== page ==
At last, a more Jewish alternative Hebrew Bible translation in English

Earlier, as I moved from Everett Fox’s radical translation of the Five Books of Moses into the books of Joshua and Judges, I remarked how much I wanted something similar for the rest of the Hebrew Bible. Something that didn’t sound like the Bible was written in 16th century English.

I may have found something close in Robert Alter’s handsome three-volume translation of the Hebrew Bible. Or maybe I should say my wife has, in selecting it as her Christmas present to me. (No irony intended.)

Rather than going for a muscular, grainy, rough-hewn sense of Hebrew that Fox produced, Alter strives for contemporary English clarity and elegance while keeping fidelity to the original. Like Fox, he accompanies his choices with copious footnotes, but sticks closer to a text that still echoes the familiar King James. On the upside, this means I’m not having to refer to another translation to reconnect the names to the ones I understand. On the downside, I lose an awareness of the original designation.

Ephraim Moses Lilien diptych


The big gift was accompanied by Alter’s revelatory The Art of Biblical Poetry, a scholarly analysis that strips the thick varnish from the traditional views of the scriptures to reveal a lively, brightly colored, surprisingly contemporary rich poetics throughout the collected canon.

Here I was, thinking I was done with a straight read-through, that once was enough. But now Alter may be enough to prompt an encore campaign.


Why read the Bible?

If not in its entirety, which books?

I wish I had an easy answer. And, yes, it’s important. Reading itself — deep reading — is important, and the Bible is the biggest single influence on the English language itself and English literature. It also shapes our political and social values much more than we’re aware. If it’s important to read Shakespeare, the Bible is even more worthy.

Other reasons to read the Bible?

To counter bad theology and bad politics, for one thing. (Starting with right-wingers and fundamentalists, but then, as Jesus says about that mote in the eye, the spotlight soon swings to my own side of the table.)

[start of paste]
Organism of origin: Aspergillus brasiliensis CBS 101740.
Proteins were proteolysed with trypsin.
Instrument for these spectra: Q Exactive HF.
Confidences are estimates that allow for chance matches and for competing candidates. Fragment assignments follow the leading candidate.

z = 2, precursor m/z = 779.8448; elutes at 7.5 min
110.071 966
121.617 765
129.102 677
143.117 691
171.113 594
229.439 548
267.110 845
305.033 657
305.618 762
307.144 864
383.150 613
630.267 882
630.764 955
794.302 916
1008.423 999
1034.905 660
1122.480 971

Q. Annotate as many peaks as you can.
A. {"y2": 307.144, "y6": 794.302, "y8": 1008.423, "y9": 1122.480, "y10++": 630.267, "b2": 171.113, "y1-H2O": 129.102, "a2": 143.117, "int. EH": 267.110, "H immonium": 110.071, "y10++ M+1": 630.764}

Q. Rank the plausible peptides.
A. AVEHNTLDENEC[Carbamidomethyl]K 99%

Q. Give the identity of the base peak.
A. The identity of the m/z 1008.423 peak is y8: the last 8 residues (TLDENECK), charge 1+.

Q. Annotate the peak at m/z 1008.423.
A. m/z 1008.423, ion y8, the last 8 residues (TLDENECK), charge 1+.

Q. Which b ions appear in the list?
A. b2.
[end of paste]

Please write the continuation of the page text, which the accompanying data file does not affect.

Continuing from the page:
To be more aware of the foundations of Western culture, including science — it’s one God, one Truth, an orderly creation rather than chaos or jealous deities. This universe is ruled by a Law or a Design. I’d say Plan, except I don’t want to invoke parties that want to limit the understanding.

To encourage spiritual experience. Meditating on a single verse can be a powerful mantra. Voicing one in Quaker Meeting deepens the worship.

To prompt some lively discussion. Focus on personal experience or insight, rather than creedal speculation. Take nothing at face value while looking for the big sweep of the action. As literature or factual? think of Wagner’s Ring Cycle, at times.

What would you add to this list?


Traversing the entire collection front to back — and it is a collection, an anthology, of many authors and visions — leaves me with a far less conventional interpretation of the text, yet far more admiration for its inventiveness, too. I’m more aware of its weaknesses and the places where our contemporary issues and learning can come to bear, too.

For me, this work is far from done. That’s not a bad reason for reading this magnum opus, is it?

A selected bibliography

Not all of these are mentioned in my posts on reading the Bible straight-through, but they are works I’ve found quite insightful and hold them out for your continued reading.

I should also acknowledge that the sheer volume of commentaries and interpretations of the ancient and seminal texts in the canon is well beyond any human’s ability to pursue in a single lifetime. They can, however, feed into our discussions and growing wisdom. Feel free to mention any in the comments section of this post, perhaps with a mention of why you’ve found them especially valuable.

Bill Moyers’ Genesis: A Living Conversation (edited by Betty Sue Flowers) (Doubleday, New York; 1996). Based on the Public Television Series that featured a panel of distinguished voices to reflect on selected stories in the opening book of the Bible, this transcript includes Jews, Christians of many varieties, Muslims, and others who delve into the startling implications beneath the surface of the text. Inspired by similar living-room conversations reflecting followers of all three “Peoples of the Book,” the animated dialogue demonstrates just how vital these ancient texts remain. You may also find videos from the broadcasts at your public library or online.

The Five Books of Moses: A New Translation with Introductions, Commentary, and Notes by Everett Fox (Schocken, New York; 1995). As a poet, I’m taken with his breathtaking presentation that allows these books, as one observer remarked, to sound as if they weren’t written directly in King James English. I wish we had the rest of the Hebrew Bible in such amazing and invigorating poetry.

Godwrestling, Arthur I. Waskow (Shocken Books, New York; 1978). This was the book that completely altered my way of reading the Bible. Based on a Jewish tradition of questioning and arguing with the text, and even allowing the possibility that God might be wrong in this situation, Waskow encourages an active engagement where faith can be revolutionary. It inspired the way I love to teach these stories with teenagers in our Quaker Meeting, for one thing.